I categorically reject everything I just wrote. Please doubt! Please question! And please do not let go of your doubts and questions until you come to some understanding, or they become irrelevant. If I hear that people are doubting and questioning God and religion then I know two things. First, I know they are thinking, and I really believe that God wants us to use our minds about everything including spirituality and religion.  And, second, I know that they are engaging God instead of drawing away completely and giving up. Holding questions in our consciousness gives God the opportunity to provide answers either through an event in our lives, through something we read, someone we talk to, through a dream or even through flashes of insight. It may take us a long time to find the answers, and some answers may simply lead to more questions, but that is how we grow. (If a religious leader ever tells you not to doubt or question – run!)

I also don’t believe that God would ever withhold anything from us because we doubt and question. Over and over again in scripture, God takes people just as they are, meets them there and helps them to move forward on their journey. I trust that whether we are confused, angry, sad, scared or lost, God will not beat us up for not having enough faith. Instead, God will meet us there and help us to move forward, one baby step at a time.

The art of dancing

I’m convinced that all of us (some more than others) have a tendancy to take life and religion too seriously. Does it really matter in the grand scheme of things if we take a beverage into worship with us? Is it really horrible if I feed my kids chocolate cake for breakfast? Will lightning strike if I make fun of Jesus freaks who wear “Jesus is my homeboy” shirt and WWJD bracelets? (Not that there is anything wrong with that.)

At a former church, in what feels like a former life, we got in trouble for having too much fun, because, you see, “fun” is not in the Bible. Whatever happened to “eat, drink and be merry” (Eccl. 3:13, my paraphrase) or King David dancing nearly naked (oops, we’re not supposed to talk about that) before God in celebration (2 Sam. 6:14)?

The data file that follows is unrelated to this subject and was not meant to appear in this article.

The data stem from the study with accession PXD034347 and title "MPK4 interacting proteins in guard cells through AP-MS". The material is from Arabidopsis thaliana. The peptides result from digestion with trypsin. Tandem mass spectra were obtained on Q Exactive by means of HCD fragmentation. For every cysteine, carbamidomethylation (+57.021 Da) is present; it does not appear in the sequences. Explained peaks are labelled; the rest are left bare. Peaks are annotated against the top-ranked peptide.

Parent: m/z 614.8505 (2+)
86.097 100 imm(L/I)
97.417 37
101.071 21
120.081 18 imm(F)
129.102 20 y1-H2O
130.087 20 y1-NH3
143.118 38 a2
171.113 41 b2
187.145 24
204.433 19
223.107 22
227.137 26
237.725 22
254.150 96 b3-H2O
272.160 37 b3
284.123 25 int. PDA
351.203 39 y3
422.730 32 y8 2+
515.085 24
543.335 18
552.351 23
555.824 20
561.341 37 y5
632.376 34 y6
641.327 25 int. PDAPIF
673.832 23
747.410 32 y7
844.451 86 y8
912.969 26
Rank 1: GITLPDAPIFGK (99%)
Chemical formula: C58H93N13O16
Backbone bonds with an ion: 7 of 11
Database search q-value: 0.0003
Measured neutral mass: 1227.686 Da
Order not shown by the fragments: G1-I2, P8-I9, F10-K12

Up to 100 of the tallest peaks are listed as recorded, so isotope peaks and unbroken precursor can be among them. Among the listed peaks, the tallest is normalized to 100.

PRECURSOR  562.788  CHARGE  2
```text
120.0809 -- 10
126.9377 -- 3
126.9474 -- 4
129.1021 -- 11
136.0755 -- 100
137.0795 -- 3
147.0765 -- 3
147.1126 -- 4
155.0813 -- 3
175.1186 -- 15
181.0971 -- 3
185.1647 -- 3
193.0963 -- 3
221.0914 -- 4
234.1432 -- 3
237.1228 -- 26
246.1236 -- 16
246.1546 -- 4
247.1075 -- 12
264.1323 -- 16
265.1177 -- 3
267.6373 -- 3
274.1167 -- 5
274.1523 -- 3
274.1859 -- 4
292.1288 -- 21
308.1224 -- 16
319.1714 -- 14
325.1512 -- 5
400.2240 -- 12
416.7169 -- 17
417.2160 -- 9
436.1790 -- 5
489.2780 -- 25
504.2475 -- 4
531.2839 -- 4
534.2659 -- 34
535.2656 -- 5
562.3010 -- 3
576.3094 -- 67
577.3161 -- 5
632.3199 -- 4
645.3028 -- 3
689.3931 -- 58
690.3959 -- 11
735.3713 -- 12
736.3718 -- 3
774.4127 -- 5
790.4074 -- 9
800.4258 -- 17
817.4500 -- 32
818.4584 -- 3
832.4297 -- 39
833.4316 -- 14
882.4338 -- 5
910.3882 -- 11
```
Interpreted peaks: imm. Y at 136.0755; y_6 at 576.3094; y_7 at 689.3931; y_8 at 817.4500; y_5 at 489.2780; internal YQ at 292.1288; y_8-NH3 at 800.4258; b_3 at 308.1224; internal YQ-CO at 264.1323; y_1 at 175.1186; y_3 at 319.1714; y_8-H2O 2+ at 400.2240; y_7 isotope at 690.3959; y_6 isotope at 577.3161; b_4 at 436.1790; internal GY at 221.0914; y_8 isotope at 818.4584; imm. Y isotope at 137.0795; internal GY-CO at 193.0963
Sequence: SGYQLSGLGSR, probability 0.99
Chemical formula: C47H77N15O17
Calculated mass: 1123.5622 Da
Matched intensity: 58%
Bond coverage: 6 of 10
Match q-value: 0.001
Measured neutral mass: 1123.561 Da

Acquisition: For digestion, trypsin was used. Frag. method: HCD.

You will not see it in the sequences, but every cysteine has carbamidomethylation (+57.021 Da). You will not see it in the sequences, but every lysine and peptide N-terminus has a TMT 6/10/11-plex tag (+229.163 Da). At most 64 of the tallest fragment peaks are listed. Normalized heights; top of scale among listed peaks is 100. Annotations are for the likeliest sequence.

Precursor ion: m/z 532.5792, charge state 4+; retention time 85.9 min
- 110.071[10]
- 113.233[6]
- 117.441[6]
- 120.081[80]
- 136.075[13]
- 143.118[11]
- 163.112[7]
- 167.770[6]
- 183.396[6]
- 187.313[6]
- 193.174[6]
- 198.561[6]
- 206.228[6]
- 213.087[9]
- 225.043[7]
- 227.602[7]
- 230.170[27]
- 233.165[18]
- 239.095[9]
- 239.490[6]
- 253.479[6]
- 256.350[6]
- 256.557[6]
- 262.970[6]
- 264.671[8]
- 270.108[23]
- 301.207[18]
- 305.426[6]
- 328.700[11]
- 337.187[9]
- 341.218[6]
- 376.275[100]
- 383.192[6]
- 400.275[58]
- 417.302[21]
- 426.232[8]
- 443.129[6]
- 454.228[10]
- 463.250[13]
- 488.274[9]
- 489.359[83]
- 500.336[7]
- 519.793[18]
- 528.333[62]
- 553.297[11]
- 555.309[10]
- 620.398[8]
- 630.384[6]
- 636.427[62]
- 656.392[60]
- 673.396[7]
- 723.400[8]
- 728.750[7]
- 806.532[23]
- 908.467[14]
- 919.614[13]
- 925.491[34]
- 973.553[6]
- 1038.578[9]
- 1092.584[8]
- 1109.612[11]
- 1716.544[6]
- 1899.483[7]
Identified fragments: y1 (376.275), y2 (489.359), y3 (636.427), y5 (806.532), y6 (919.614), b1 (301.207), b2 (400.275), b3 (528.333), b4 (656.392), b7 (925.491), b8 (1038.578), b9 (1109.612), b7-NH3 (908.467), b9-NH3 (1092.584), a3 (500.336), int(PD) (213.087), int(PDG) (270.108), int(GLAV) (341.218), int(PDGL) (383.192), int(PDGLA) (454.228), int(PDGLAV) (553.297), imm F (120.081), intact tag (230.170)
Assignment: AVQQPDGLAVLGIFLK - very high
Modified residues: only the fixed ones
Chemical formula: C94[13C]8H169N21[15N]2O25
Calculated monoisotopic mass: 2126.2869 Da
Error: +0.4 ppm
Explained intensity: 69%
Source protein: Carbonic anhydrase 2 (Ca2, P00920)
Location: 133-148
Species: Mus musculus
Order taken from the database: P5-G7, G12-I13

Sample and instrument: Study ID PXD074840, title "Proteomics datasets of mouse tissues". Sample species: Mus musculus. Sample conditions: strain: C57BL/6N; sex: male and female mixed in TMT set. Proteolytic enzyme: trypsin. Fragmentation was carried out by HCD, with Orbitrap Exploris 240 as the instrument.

I’m firmly convinced that life is meant to be lived abundantly, in all it’s wonder, beauty and pain. Last weekend I led a women’s retreat entitled “And She Will Dance…” and we talked about what it means for our spirits to dance through life, allowing ourselves to feel the depth of our emotions and then to allow them to be released in dancing before God – laughing, crying, hurting, celebrating. The most beautiful part was watching these women, coming from various places in life, some really good and some really difficult, all smile and laugh while watching Meryl Streep in Mamma Mia sing “Dancing Queen.” A bunch of us even risked looking totally foolish and played the song over and over learning the movements to it. Honestly, it was hysterical (especially me in my Eeyore pjs! The pictures have been confiscated.) But more importantly, it was good for the soul. It brought us light and laughter and love despite whatever may have been weighing us down.  I think that is what Anne Lamott talks about when she says, “and she is going to dance, dance hungry, dance full, dance each cold astonishing moment, now when she is young and again when she is old.”